Why won’t the wealthy middle east countries open their doors to these Muslim refugees? By virtue of the fact that the Muslim population is increasing significantly over the native population in the countries to which they have migrated, they will take over the government without firing a shot or slitting a throat just by exercising their right to vote. In England today numerous cities (including London) have Muslim mayors. Just look at Dearborn, Michigan, if you want to see the Muslim minority taking over the reins of government., blocking highways to exercise their call to prayer 5 times a day. A Muslim politician is running for Governor of that State now. Should he be elected, his next stepping stone would be the White House. The money now being spent on welfare benefits for undocumented Muslim refugees could be spent more in taking care of our veterans who are responsible for the freedom that we enjoy today. In closing, I would like to ask you, how many Muslim nations would accept an influx of Christian refugees today? Just a reminder — in the eyes of the Muslims all members of any other religions are INFIDELS and should be killed, according to the Quran. I rest my case.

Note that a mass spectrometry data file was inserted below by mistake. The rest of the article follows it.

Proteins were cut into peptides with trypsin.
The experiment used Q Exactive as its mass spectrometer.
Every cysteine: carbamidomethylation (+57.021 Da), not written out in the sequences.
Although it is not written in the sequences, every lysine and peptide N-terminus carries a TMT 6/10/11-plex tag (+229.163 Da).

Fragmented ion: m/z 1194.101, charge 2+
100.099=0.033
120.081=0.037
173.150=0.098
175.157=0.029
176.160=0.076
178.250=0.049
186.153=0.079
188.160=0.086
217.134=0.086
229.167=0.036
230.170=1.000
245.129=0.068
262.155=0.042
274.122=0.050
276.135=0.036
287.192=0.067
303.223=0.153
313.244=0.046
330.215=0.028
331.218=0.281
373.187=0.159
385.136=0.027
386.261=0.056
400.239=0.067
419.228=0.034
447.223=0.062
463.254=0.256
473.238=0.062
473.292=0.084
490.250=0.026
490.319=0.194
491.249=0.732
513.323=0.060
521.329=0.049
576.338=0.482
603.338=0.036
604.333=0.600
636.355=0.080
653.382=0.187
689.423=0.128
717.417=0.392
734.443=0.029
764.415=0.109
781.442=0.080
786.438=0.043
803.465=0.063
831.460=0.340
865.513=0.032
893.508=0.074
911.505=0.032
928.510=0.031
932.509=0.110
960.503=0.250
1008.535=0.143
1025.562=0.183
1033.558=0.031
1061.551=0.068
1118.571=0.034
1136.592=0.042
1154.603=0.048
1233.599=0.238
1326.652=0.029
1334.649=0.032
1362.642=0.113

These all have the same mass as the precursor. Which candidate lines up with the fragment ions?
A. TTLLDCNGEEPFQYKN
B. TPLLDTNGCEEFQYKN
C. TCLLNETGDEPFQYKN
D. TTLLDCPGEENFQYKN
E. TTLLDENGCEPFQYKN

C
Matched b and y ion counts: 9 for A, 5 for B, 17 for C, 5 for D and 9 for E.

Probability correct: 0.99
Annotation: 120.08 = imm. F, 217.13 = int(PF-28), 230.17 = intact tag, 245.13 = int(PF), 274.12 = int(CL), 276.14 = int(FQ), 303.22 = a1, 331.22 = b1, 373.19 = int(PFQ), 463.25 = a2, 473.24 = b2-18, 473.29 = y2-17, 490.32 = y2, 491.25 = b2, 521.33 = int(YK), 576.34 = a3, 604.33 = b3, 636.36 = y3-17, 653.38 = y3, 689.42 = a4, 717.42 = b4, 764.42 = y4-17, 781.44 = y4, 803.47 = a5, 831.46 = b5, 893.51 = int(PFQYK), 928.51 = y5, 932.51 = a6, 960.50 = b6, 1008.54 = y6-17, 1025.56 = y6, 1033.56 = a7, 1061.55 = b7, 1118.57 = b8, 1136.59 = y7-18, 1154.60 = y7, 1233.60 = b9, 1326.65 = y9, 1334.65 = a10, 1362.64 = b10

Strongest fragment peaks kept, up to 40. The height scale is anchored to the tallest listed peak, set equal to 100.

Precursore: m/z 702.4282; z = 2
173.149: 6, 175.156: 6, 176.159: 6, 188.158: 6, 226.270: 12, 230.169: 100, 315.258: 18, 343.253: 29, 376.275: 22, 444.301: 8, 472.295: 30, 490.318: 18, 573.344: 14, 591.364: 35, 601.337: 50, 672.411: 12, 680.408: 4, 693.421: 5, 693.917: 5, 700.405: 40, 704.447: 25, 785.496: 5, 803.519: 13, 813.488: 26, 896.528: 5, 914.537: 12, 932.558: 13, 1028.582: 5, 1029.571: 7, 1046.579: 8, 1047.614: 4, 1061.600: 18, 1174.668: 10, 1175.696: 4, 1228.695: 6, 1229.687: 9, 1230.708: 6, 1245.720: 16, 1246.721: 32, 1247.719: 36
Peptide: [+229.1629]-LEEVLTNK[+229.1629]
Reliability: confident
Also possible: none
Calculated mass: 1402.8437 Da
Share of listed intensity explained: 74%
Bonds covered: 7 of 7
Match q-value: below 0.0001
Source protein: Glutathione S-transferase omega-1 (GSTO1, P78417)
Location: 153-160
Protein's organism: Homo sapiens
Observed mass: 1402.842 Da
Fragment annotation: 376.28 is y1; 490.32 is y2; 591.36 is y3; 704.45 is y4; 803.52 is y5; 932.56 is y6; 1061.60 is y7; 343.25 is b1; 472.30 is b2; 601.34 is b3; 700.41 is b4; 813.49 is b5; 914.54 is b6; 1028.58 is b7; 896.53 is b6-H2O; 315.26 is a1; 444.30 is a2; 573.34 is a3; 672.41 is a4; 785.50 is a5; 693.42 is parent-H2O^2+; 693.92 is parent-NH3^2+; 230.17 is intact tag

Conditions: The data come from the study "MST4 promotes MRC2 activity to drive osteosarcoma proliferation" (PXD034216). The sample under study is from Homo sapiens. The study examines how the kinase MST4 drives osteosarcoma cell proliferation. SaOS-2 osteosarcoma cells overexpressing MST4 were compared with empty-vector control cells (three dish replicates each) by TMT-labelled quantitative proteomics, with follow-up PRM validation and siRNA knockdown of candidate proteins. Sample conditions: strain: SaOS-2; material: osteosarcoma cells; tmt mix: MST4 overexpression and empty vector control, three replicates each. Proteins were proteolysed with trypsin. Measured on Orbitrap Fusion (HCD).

19. Steve says:

    Great article, but I do have a few questions. How do you define “refugee” and how is this different from an “immigrant”? You mentioned that ‘Edwards sinned by owning other human beings’. I’m not arguing for slavery, I understand the Christian stand against it, and I understand the Biblical argument against it. However, but I have never heard it called a ‘sin’ before. Paul (the apostle) never mentioned that to Philemon in his letter when he sent Onesimus to him. How did you arrive at that?